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Au-Dessus - Mend review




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Reviewer:
8.0

21 users:
7.24
Band: Au-Dessus
Album: Mend
Release date: April 2022


01. Negation I
02. Negation II
03. Lethargy
04. Epiphany
05. Alienation


As much as their name sounds like Oh Dae-Su when said aloud, Au-Dessus are sadly not an Oldboy-themed metal band.

Alongside the likes of Erdve, Sinamort and Inquisitor, Au-Dessus are a product of the surprisingly fertile Lithuanian metal scene. Making waves with their 2015 self-titled debut EP, Au-Dessus solidified that promise with their excellent first full-length record, End Of Chapter. However, things have been quiet since the release of that record in 2017; an impressive set at the 2018 edition of Hellfest aside, Au-Dessus hadn’t appeared on my radar for a few years. Five years on from End Of Chapter, Au-Dessus return with Mend, a 5-song EP (one song written per year, presumably).

For those unacquainted with the band, Au-Dessus fall under the post-black umbrella; the bands that shared the billing for their first post-Covid gig, Regarde Les Hommes Tomber and The Great Old Ones, offer a decent indication of how the group sound. The band’s initial releases featured a potent concoction of aggression, atmosphere and subtle melody, as sustained sections of infernal blasting contrasted with mid-tempo pondering, which, while being predominantly bleak and built around sinister blackened riffs, could feature anything from melodic guitar leads to ominous chanting as extra flavours. The years away have not drastically changed Au-Dessus, but Mend does diverge to some extent from its predecessors.

Perhaps the most striking thing to me about this release is that, while End Of Chapter featured the various aspects of Au-Dessus all featured together in most songs, Mend instead slowly evolves from intense and grotesque to atmospheric and melodic across its entire runtime. “Negation I” is an ominous ambient introduction to the EP, but “Negation II” instantly takes the record to full intensity and offers almost no let-off, with the entirety of its range covering ‘fast and vicious’ all the way to ‘a bit slower but equally vicious’. With only slightly more variation, “Lethargy” follows pretty much the same template.

Now, Au-Dessus are a very solid black metal band; these two tracks have a hellish production that means that they make a solid impact, and there’s some tasty riffs in the more mid-paced sections. Still, in the past, this was just one piece of a wider puzzle when it came to their sound, and it would be unfortunate for them to narrow their scope to focus solely on this aggression. With “Epiphany”, Au-Dessus start to have something of an epiphany; while mostly sticking to what has already come on the EP (albeit with much more focus on mid-tempo riffs), they weave in some tasteful guitar leads later on that add a fresh dimension to the record. This serves as a predule to “Alienation”, a song that reframes their sound tonally; there’s blasts and tremolo, but the dissonance is toned down and the chord choices offer more clarity and melody, allowing an evocative melancholic energy to grow across its runtime.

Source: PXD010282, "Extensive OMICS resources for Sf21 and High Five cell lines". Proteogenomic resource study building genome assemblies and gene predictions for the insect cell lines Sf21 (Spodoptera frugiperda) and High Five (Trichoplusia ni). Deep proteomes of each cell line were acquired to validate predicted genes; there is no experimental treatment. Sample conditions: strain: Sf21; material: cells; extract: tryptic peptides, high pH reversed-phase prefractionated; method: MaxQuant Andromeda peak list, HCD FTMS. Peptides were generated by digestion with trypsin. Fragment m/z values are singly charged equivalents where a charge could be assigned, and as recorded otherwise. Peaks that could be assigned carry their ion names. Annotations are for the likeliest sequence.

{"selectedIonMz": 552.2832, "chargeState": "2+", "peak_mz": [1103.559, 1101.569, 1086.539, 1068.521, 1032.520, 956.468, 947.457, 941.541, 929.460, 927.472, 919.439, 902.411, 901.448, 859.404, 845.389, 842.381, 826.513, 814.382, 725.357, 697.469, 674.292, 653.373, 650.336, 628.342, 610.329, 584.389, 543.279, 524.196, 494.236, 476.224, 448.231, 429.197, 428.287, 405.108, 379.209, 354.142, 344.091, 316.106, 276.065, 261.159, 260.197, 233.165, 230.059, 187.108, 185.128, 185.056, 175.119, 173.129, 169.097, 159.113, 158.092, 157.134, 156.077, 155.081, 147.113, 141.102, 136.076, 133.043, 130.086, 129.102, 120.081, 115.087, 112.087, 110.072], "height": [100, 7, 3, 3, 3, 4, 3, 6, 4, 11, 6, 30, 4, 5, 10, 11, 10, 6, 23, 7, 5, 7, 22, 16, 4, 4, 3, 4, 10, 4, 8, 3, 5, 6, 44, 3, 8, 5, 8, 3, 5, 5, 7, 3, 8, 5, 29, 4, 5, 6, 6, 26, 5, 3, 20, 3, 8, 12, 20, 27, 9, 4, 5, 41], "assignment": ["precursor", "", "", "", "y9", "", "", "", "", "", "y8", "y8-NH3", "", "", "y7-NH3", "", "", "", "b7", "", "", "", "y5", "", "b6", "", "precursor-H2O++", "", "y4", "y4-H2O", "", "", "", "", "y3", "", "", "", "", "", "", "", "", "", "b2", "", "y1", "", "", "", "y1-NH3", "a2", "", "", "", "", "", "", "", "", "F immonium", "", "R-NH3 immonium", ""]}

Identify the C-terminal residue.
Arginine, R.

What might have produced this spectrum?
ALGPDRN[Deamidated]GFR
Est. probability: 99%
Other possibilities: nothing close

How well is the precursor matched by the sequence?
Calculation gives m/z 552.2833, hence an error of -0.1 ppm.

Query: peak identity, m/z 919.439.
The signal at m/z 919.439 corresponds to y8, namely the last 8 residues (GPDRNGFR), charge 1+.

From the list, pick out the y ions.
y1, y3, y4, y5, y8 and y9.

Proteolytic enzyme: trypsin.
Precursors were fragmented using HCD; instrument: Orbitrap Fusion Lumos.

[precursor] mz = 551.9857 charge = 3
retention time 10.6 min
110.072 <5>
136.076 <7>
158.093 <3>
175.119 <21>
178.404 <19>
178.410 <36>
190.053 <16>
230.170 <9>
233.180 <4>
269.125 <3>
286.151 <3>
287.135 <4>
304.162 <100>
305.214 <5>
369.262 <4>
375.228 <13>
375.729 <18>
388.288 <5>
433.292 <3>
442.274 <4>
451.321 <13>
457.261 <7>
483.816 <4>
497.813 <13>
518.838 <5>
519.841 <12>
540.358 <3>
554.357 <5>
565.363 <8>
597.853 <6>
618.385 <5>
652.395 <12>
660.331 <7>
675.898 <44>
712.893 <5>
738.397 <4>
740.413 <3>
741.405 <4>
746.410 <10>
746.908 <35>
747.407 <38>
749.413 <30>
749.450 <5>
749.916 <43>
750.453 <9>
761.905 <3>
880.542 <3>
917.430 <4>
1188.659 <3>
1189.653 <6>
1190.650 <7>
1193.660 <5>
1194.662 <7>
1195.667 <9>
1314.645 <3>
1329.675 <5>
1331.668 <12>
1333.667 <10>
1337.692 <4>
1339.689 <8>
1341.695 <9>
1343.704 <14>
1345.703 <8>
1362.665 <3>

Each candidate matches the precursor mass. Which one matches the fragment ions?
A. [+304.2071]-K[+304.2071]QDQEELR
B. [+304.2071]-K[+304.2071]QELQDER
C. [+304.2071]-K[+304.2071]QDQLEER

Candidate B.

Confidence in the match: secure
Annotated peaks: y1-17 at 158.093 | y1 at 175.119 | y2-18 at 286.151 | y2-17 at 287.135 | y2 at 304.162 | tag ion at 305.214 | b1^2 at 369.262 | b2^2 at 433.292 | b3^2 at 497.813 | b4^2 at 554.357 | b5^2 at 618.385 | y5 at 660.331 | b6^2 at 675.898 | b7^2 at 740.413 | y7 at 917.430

Mend effectively confirms that Au-Dessus have not forgotten how to write their compelling brand of post-black across the past 5 years; the way in which it is structured is new, but I imagine a lot of that comes down to the fact that this isn’t a full-length record, and this reduced runtime provides an opportunity to structure dynamics and progression across a whole album rather than on a song-by-song basis. I’m looking forward to their eventual sophomore LP, but for now, Mend is a respectable comeback from a group that had previously seemed to have disappeared almost as quickly as they’d emerged.


Rating breakdown
Performance: 8
Songwriting: 8
Originality: 7
Production: 8





Written on 30.04.2022 by Hey chief let's talk why not


Comments

Comments: 3   Visited by: 92 users
01.05.2022 - 10:46
RaduP
CertifiedHipster
No idea why they didn't just write another song so that they could call it an album.

But it's pretty great.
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Do you think if the heart keeps on shrinking
One day there will be no heart at all?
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01.05.2022 - 20:25
Bad English
Tage Westerlund
Written by RaduP on 01.05.2022 at 10:46

No idea why they didn't just write another song so that they could call it an album.

But it's pretty great.

I think EP is an kult thing now, all wants it, easy to fix, full lenght takes much more time.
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Life is to short for LOVE, there is many great things to do online !!!

Stormtroopers of Death - ''Speak English or Die''

I better die, because I never will learn speek english, so I choose dieing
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01.05.2022 - 20:28
Bad English
Tage Westerlund
Best Lithuanian band is Shadowdances
If only Angis and Antigone ever would fix full lenght not just rusty sound demo, those 2 would be promising folk or blackened folk bands and I am lucky to own those demo whit rusty sound.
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Life is to short for LOVE, there is many great things to do online !!!

Stormtroopers of Death - ''Speak English or Die''

I better die, because I never will learn speek english, so I choose dieing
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